Experts at SophosLabs™, Sophos's global
network of virus, spyware and spam analysis centers, have reminded
businesses to defend their networks from malware attack, following
the first ever arrest by Japanese authorities of a virus
Police in Kyoto have arrested three men, who are said to have
been involved in a plot to infect users of the P2P file-sharing
network Winny with a Trojan horse that displayed images of popular
anime characters while wiping music and movie files. The malware,
which has been dubbed Harada in media reports, is believed to be
related to the Pirlames Trojan
horse which Sophos reported intercepting in Japan last
According to Japanese
media reports, the three men have admitted their involvement in
the crime. Masato Nakatsuji, a 24-year-old student, is said to have
written the malware, while 39-year-old Shoji Sakai and Katsuhisha
Ikema, 35, are said to have distributed the malicious code via
The Pirlames Trojan, which is believed to be
related to the arrests in Japan, was distributed via Winny and
displayed cartoon images.
"Normally you would expect malware writers to be arrested for
breaking into computers with their code or damaging data, but in
this case he is accused of breaching copyright because he used
cartoon graphics without permission in his Trojan horse. Because
this is the first arrest in Japan of a virus writer it's likely to
generate a lot of attention and there will be many people watching
to see the outcome," said Graham Cluley, senior
technology consultant for Sophos. "Malware is truly a global
menace, impacting on every user of the internet, and it is good to
see police around the world doing their bit to tackle the
Isamu Kaneko, the author of the Winny file-sharing program, was
fined by a Japanese court in December 2006 for assisting in
copyright violation. The rights and wrongs of the case have been
widely debated on the internet.
conducted in 2006 by Sophos reflected the serious concern that
uncontrolled applications are causing system administrators. For
example, 86.5 percent of respondents said they want the opportunity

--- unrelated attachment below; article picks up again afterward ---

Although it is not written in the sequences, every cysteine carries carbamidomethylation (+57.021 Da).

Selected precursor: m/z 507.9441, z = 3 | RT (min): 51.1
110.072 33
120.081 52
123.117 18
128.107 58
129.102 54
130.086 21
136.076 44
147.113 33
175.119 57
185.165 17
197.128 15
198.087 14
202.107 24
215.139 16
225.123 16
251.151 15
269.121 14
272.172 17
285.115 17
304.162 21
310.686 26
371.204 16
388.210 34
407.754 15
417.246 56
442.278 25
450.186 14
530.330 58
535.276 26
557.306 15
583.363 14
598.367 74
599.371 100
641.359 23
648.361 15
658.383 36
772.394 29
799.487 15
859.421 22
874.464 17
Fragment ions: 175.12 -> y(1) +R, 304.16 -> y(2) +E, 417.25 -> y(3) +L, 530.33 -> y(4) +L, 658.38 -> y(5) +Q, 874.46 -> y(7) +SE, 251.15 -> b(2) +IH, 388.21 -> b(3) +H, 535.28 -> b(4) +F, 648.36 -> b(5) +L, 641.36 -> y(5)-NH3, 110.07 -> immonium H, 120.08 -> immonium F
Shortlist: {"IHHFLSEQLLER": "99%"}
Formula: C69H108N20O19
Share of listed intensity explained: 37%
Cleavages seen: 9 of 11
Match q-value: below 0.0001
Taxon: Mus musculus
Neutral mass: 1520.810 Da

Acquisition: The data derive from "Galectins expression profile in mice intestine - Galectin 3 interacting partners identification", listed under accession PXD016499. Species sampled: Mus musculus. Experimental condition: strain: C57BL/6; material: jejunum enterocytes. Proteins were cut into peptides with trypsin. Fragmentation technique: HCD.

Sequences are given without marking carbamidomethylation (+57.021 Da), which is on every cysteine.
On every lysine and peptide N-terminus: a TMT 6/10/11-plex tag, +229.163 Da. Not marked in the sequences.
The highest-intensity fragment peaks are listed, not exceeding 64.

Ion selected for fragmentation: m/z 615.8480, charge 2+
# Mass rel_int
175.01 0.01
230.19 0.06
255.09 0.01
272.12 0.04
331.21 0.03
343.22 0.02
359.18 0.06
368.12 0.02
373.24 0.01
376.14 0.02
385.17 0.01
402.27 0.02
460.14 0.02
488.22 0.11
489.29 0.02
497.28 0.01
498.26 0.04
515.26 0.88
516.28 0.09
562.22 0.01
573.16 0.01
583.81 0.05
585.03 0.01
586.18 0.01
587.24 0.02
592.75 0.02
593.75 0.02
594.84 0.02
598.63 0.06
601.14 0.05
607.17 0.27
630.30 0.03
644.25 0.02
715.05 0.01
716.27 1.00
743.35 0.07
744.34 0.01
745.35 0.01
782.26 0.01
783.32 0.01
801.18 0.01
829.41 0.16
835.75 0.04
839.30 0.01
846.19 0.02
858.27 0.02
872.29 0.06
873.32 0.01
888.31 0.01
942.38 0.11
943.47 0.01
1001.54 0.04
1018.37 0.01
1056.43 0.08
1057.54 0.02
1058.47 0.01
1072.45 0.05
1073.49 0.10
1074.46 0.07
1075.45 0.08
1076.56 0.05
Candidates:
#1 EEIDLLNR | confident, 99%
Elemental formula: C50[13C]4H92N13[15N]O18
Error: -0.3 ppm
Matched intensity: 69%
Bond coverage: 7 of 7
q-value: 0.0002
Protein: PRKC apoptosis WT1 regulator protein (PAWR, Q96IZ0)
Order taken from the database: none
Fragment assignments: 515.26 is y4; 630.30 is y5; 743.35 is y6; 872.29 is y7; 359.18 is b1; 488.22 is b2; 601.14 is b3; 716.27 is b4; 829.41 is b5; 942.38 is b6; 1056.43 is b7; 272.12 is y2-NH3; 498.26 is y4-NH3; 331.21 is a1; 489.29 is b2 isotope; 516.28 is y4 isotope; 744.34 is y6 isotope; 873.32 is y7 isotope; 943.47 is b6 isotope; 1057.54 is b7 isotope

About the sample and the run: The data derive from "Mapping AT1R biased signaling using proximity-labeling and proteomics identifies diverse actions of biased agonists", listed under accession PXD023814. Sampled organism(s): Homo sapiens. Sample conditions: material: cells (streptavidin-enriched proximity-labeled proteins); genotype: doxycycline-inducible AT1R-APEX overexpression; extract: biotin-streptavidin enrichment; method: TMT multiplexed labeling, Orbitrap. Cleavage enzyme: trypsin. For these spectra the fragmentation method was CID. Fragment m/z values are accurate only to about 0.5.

to block P2P applications, with 79 percent indicating that blocking
"Businesses are increasingly looking to control users' access to
P2P file-sharing software not just because they can eat up
bandwidth or infringe copyright laws, but also because they can
present a security risk to your corporate data," continued Cluley.
"This music and movie-munching Trojan horse is a timely reminder of
the danger malware can pose to a company's network."
Application Control is an optional feature of Sophos
Endpoint Security and Control, available to both new and
existing customers at no additional charge. It allows system
administrators to set a policy as to which applications users are
allowed to run.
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Sophos experts note that this is not the first time that the
Winny file-sharing network has been troubled by malware:
- In May 2006, Sophos reported
that a virus had leaked power plant secrets via Winny for the
second time in four months.
- The previous month, a Japanese anti-virus company admitted that internal
documents and customer information had been leaked after one of its
employees failed to install anti-virus software.
- Earlier in 2006, Sophos described
how information about Japanese sex victims was leaked by a virus
after a police investigator's computer had been infected.
- In June 2005, Sophos reported
that nuclear power plant secrets had been leaked from a computer
belonging to an employee of Mitsubishi Electric Plant
- The police force in Kyoto, Japan, were left with red faces
after a virus spread
information about their "most wanted" suspect list in April
Sophos recently published its Security
Threat Report 2008, which included information about recent
successes by the authorities in fighting cybercrime:
Sophos recommends companies protect themselves with a consolidated solution which can control network access
and defend against the threats of spam, hackers, spyware and